Drugs often trigger outbreaks of hives, but investigators observed no clear evidence as to the overall incidence of drug allergies in CSU.
Patients with chronic spontaneous urticaria (CSU) tend to have higher rates of self-reported drug allergies compared to the general population, according to a new study.
Corresponding author Merritt L. Fajt, MD, of the University of Pittsburgh School of Medicine, and colleagues, wrote that CSU is generally associated with recurrent hives that do not have a clear trigger.
Sometimes, drugs appear to be at play in triggering outbreaks of hives, but the authors said there’s no clear evidence as to the overall incidence of drug allergies in CSU.
Fajt and colleagues suspected that drug allergies would be higher in patients with CSU, and so they constructed a study to assess allergy rates based on self reports.
The investigators identified 362 patients with CSU who had sought care at a university allergy and asthma clinic over a 10-year period, from 2007 to 2017. Patients were categorized based on their reported drug allergies or the lack thereof.
They were also analyzed in terms of single- and multiple-drug allergies. For the purposes of the study, “multiple” drug allergies was defined as having allergies to 2 or more drugs that were not chemically related.
A majority of the patients in the study (56%) reported a drug allergy. The most commonly reported allergy was a penicillin allergy, an allergy whose most frequently reported symptom was urticaria, the authors said.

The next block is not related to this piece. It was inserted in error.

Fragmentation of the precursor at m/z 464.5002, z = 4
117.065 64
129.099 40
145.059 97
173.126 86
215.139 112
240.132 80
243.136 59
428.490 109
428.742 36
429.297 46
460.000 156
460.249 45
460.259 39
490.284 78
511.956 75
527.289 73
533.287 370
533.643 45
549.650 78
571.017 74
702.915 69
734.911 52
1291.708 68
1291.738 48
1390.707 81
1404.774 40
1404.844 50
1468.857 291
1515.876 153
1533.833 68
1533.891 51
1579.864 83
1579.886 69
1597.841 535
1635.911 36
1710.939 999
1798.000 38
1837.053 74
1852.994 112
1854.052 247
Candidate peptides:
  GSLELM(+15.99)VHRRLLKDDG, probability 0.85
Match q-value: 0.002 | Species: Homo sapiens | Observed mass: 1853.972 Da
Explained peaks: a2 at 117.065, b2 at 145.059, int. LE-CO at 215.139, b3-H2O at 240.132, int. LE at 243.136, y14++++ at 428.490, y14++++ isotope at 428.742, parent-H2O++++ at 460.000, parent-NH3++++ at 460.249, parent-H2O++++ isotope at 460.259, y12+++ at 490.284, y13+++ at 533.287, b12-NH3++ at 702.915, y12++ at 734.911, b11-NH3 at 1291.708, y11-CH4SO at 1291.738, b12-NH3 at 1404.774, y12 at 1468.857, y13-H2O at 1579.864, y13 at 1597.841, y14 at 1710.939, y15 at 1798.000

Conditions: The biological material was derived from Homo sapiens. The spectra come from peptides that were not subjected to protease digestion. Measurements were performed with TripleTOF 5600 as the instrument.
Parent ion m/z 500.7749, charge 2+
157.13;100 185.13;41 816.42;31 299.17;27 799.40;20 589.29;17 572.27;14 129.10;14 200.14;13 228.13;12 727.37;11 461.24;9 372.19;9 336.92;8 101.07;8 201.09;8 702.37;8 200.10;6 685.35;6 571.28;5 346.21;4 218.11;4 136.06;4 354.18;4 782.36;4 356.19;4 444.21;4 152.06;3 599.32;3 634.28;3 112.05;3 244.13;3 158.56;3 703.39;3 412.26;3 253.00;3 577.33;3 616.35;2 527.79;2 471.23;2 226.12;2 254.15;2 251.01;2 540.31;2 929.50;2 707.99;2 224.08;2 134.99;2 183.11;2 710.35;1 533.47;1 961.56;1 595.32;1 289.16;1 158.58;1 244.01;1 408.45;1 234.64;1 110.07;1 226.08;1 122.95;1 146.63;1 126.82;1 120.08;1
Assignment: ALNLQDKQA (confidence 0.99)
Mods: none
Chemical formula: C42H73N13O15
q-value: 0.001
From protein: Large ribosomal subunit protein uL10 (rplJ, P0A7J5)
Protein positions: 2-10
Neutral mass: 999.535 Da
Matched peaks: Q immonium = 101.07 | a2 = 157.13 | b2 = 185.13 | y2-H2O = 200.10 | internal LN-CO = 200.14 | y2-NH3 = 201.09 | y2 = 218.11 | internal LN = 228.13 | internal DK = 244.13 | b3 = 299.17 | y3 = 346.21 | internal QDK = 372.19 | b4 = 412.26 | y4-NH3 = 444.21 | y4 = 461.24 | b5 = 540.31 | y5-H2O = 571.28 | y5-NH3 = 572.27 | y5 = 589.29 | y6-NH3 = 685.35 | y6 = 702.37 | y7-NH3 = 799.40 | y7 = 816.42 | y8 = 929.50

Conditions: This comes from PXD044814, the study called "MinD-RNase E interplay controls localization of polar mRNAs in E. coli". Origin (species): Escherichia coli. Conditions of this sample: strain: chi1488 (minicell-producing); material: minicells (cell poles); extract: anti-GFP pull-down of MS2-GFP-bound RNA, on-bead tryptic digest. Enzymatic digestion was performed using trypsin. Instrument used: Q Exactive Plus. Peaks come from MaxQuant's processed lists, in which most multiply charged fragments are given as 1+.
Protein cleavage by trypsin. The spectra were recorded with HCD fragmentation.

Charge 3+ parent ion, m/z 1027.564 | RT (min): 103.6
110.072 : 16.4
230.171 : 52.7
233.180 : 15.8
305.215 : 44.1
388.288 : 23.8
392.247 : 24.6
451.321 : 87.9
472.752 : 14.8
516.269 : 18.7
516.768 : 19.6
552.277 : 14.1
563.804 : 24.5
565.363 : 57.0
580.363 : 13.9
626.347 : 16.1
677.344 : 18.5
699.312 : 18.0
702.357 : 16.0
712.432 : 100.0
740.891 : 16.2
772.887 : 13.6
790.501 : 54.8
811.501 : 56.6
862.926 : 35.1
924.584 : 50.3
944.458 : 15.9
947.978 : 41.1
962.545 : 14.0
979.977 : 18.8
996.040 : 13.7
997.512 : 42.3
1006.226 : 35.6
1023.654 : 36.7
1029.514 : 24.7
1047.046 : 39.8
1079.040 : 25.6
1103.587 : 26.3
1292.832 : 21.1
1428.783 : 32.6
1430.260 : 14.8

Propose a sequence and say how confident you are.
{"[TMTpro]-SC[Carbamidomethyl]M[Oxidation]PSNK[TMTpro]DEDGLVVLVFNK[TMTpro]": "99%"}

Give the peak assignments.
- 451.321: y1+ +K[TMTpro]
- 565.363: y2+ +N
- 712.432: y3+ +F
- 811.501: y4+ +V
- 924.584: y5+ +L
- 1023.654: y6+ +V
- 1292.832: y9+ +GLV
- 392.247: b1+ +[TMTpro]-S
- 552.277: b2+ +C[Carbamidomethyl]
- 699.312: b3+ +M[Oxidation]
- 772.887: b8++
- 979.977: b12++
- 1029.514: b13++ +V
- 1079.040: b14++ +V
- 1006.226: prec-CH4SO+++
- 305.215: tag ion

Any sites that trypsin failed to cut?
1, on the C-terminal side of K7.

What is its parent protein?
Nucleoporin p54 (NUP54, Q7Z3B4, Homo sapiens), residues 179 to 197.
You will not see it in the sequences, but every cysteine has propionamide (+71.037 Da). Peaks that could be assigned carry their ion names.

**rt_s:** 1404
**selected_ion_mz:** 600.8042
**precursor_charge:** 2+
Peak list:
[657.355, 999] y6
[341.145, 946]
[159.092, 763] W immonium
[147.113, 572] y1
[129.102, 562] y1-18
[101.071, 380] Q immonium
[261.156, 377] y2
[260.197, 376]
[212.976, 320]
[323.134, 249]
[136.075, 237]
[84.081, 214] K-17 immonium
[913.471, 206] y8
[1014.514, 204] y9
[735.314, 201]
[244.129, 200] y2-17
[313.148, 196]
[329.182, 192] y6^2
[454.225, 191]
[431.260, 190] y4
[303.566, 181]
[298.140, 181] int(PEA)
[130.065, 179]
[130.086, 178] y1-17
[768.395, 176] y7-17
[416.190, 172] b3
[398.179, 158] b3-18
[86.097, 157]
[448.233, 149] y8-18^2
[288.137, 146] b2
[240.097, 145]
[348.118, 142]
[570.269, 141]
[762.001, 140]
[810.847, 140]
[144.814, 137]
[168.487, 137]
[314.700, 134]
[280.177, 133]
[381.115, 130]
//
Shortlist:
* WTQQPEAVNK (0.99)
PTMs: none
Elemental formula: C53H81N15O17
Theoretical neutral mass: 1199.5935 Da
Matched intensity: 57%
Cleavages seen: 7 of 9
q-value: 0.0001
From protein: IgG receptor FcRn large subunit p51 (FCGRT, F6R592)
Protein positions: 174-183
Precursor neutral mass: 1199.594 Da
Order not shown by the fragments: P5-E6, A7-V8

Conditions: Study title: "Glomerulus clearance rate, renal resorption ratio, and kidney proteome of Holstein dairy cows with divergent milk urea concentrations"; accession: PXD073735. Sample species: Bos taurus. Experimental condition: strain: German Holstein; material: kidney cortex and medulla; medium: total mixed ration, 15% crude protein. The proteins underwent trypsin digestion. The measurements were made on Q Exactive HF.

Demographically, patients were more likely to report a drug allergy if they were white, older, or had a high body mass index (BMI). However, when it came to multiple drug allergies, the 115 patients who reported them were more likely to be female. Older age, white race, and co-existing asthma were also linked with a higher likelihood of multiple drug allergies. A total of 29% of patients in the study reported asthma.
The data showed that the rate of drug allergies in patients with CSU is substantially higher than that of the general population, where rates of drug allergies are estimated at between 5-25%.
The finding that penicillin was the most common drug allergy aligns with earlier research. Sixty-six patients (18%) reported having a penicillin allergy. A 2015 study examining the prevalence of penicillin allergies specifically in patients with chronic urticaria found the rate of allergy was approximately 3 times higher in the urticaria population compared with the general population.
In the current study, penicillin allergies were also linked with a higher risk of multiple drug allergies. Of CSU patients with a penicillin allergy, 68% said they also had other drug allergies.
Still, Fajt and colleagues said it can be difficult to know the true rate of drug allergies in this population, given the self-reported nature of the data. The authors said it can also be difficult to get patients to cease taking antihistamines in order to conclusively confirm an allergy through skin testing and challenge.
The investigators also cautioned that, in addition to misdiagnosis of drug allergies, it was also possible that patients in this cohort have a misdiagnosis of asthma, which can be confused with vocal cord dysfunction (VCD).
In their conclusion, the authors said their data suggest drug allergies are a significant problem for patients with CSU. They said physicians treating patients with CSU should take careful histories of patient drug allergies and asthma, if applicable.
They added that further study is warranted to avoid the potential for morbidity associated with less efficacious and costlier drugs.
The study, "Factors Associated with Self-Reported Drug Allergies in a Large Chronic Spontaneous Urticaria Cohort," was published online in Current Drug Safety.